Malcolm A. Nelson considers and rejects the possibility that Greenleaf was a performer in a Robin Hood festival, finding it much more likely, given the context, that he was a criminal.[4] While I agree, I do not really think we can conclude anything from the context – a big fish in the troubled waters of political crime and criminal politics. Fabyan's (or his continuator's?) jottings seem too heterogeneous in terms of topics and importance to allow such a conclusion. The date is much more significant and affords what seems to me a conclusive argument against reading this as an allusion to public measures against popular entertainers: while it is possible Puritan elements of London's citizenry may have looked askance at popular festival entertainments in 1502, there is absolutely no evidence of public authorities at any level taking action against Robin Hood games, May games, morris dancing, Whitsun ales etc. so early in the 16th century. Such entertainments were still (officially) regarded as entirely acceptable means of supporting parish economy. Early in the next decade, the king would be feasted by members of his guard dressed as Robin Hood and his men, and he would himself lead a throng of dancers into the queen's chamber dressed as Robin Hood. Since A Gest of Robyn Hode would likely have appeared in print by the time Greenleaf played his "pageants" in London, it seems likely the latter was a criminal, perhaps even emulating Little John, who enters the service of the sheriff of Nottingham under the assumed name of Reynold Greenleaf, steals his plate and ends up luring him into the hands of his real master. Perhaps someone should take the time to trawl through records and reports of criminal cases from London in 1502?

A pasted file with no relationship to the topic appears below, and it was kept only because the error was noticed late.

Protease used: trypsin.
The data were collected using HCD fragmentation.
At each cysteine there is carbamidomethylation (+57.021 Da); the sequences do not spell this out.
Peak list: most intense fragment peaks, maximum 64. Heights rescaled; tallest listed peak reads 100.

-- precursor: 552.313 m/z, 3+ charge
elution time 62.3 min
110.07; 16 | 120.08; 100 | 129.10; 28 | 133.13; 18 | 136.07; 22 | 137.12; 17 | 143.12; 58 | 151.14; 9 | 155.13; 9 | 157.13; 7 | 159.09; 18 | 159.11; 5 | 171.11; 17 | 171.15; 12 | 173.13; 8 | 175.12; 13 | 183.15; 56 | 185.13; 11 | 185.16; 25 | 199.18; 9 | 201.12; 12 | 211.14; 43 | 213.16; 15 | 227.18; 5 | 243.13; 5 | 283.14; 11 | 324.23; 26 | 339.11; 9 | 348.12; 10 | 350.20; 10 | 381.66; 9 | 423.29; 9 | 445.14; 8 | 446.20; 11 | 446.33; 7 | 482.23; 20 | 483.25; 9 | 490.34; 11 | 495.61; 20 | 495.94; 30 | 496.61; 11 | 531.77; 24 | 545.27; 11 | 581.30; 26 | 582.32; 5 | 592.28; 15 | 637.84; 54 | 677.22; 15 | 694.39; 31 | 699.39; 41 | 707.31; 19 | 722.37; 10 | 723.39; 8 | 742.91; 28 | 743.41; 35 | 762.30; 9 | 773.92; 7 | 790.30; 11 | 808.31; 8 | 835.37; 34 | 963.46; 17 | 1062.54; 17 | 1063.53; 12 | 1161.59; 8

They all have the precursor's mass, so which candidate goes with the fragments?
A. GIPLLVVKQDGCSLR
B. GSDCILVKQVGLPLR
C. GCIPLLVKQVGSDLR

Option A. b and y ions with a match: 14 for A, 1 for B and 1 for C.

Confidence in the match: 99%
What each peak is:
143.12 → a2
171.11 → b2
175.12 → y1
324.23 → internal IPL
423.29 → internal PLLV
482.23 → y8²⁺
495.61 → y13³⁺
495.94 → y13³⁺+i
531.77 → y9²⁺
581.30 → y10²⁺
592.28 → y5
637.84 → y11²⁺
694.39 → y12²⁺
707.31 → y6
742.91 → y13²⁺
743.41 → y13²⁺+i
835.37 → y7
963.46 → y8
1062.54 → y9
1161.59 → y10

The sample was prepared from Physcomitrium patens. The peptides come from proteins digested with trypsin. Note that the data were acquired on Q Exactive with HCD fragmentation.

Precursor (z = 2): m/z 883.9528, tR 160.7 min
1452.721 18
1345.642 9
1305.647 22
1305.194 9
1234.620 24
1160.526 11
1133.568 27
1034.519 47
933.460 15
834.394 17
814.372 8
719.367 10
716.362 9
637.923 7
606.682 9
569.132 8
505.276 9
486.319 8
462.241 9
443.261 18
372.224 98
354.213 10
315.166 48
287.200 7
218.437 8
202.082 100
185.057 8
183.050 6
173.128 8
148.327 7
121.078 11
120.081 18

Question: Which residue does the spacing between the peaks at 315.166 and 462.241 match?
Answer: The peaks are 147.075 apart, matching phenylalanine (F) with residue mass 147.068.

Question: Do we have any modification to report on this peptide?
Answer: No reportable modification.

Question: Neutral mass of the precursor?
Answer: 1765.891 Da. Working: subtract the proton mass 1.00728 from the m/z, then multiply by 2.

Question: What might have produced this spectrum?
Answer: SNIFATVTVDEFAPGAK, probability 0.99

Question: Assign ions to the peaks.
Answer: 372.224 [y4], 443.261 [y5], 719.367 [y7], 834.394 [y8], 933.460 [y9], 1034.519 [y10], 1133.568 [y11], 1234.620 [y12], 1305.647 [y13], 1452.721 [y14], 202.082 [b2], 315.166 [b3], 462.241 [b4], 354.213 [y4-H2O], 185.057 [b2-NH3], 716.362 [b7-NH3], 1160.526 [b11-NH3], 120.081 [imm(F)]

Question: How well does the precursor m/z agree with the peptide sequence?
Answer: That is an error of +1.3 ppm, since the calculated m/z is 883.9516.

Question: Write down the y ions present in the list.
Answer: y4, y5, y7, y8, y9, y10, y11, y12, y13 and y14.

Nelson, Malcolm A. The Robin Hood Tradition in the English Renaissance (Salzburg Studies in English Literature: Elizabethan & Renaissance Studies, vol. 14) (1973), pp. 28-31.


Also see


  1. Fabyan, Robert; Ellis, Henry, ed. The New Chronicles of England and France (London, 1811), pp. 687-88.
  2. Fabyan, Robert; Ellis, Henry, ed. The New Chronicles of England and France (London, 1811), p. xvii.
  3. Wikipedia: Robert Fabyan.
  4. Nelson, Malcolm A. The Robin Hood Tradition in the English Renaissance (Salzburg Studies in English Literature: Elizabethan & Renaissance Studies, vol. 14) (1973), p. 30.